Page:American Anthropologist NS vol. 1.djvu/340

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loria] social anthropology—a review 289

the program of the reform policy, such as clearly emanates from the anthropologic doctrines above set forth. It is in truth a somewhat complicated program ; and the very multitude of remedies pro- posed might lead one to infer that modern society, after all, does not enjoy such robust health as the author affirms. From the rich bouquet of his social reforms we will cull only a few flowers, of the fragrance of which we will leave the reader to judge.

First of all, everyone might know beforehand that Ammon is an ardent opponent of universal suffrage, which represents the negation of the survival of the fittest, since it accords to the unintelligent masses an undue influence over public affairs. On the other hand, he is a friend of war, which he regards as a powerful instrument of selection, inasmuch as (shades of Mameli and Korner, pardon the blasphemy ! ) on the battle- field only the worse elements of society die, while the better ones come forth from it unharmed, and because the sons born after wars are more vigorous and strong than those who are born in days of peace. In the same way the author advocates all methods of eliminating the heterogeneous and inferior elements from the population ; hence he does not disguise his sympathy for the persecution of the Hebrews in Russia, which once more proves the superiority of the despotic rule over the democratic rule which afflicts us.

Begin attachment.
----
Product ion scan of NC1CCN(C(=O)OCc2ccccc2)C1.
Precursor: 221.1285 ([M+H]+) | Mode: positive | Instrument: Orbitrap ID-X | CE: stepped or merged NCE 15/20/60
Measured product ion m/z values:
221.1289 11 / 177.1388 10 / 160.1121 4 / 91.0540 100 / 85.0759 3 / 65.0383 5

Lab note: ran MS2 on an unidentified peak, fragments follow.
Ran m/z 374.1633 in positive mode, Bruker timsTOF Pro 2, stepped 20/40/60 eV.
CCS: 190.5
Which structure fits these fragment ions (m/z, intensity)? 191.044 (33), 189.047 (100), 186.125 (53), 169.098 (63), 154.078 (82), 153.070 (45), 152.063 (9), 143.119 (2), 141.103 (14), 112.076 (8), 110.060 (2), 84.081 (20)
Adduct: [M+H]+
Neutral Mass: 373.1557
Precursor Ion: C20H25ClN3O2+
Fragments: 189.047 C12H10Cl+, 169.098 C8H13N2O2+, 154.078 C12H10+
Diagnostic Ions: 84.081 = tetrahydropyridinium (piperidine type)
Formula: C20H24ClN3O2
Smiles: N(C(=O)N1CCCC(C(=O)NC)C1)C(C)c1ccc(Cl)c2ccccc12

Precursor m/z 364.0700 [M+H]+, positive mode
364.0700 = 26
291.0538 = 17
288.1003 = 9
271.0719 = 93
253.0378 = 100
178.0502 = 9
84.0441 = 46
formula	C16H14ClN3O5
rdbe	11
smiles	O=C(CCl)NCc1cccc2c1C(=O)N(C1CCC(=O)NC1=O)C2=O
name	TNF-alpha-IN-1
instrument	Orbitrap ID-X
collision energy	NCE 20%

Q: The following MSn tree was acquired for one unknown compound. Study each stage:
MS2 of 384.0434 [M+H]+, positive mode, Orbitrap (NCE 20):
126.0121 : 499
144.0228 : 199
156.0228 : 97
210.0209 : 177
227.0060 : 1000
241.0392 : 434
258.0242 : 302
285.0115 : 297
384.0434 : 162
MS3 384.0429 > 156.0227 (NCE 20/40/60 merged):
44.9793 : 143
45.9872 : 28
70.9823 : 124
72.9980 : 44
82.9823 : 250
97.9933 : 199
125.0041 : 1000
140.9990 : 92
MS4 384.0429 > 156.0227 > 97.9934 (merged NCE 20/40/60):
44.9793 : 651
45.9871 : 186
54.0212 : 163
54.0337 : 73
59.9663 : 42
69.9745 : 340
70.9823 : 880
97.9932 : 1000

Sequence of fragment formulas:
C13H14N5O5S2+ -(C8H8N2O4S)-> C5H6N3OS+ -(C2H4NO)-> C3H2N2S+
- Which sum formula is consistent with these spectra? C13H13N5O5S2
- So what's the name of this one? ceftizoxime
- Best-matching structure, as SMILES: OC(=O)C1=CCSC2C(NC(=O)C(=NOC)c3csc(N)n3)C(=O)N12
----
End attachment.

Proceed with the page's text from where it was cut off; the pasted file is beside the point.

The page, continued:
Let it not be thought, however, that Ammon's Darwinism renders him averse to measures intended to benefit the poor classes. If the fate of society, according to his thesis, is ex- clusively committed to the rural population, it is absolutely necessary that the legislator shall take care that the agricultural population be prosperous and vigorous ; in other words, a sound social evolution cannot be attained except by means of agrarian political philanthropy. Let the economic condition of the country people, therefore, be improved, and greatly so ; not by means of their own initiative, but by the generous patronage of the great landowners and the cultured classes. Meantime, in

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